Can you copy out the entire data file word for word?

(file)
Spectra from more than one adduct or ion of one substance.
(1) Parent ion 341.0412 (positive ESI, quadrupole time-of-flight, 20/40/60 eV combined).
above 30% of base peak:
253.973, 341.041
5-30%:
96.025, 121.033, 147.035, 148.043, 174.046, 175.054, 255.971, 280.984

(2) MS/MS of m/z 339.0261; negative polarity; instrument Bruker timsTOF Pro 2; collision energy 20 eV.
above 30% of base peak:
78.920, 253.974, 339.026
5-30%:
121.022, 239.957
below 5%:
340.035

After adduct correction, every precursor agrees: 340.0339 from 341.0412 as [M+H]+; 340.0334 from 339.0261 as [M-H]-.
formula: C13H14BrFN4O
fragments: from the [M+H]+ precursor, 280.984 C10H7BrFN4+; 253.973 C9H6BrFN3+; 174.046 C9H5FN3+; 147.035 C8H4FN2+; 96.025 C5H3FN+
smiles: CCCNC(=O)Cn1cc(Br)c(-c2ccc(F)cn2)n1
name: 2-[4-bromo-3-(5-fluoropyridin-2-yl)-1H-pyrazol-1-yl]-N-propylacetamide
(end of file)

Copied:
Spectra from more than one adduct or ion of one substance.
(1) Parent ion 341.0412 (positive ESI, quadrupole time-of-flight, 20/40/60 eV combined).
above 30% of base peak:
253.973, 341.041
5-30%:
96.025, 121.033, 147.035, 148.043, 174.046, 175.054, 255.971, 280.984

(2) MS/MS of m/z 339.0261; negative polarity; instrument Bruker timsTOF Pro 2; collision energy 20 eV.
above 30% of base peak:
78.920, 253.974, 339.026
5-30%:
121.022, 239.957
below 5%:
340.035

After adduct correction, every precursor agrees: 340.0339 from 341.0412 as [M+H]+; 340.0334 from 339.0261 as [M-H]-.
formula: C13H14BrFN4O
fragments: from the [M+H]+ precursor, 280.984 C10H7BrFN4+; 253.973 C9H6BrFN3+; 174.046 C9H5FN3+; 147.035 C8H4FN2+; 96.025 C5H3FN+
smiles: CCCNC(=O)Cn1cc(Br)c(-c2ccc(F)cn2)n1
name: 2-[4-bromo-3-(5-fluoropyridin-2-yl)-1H-pyrazol-1-yl]-N-propylacetamide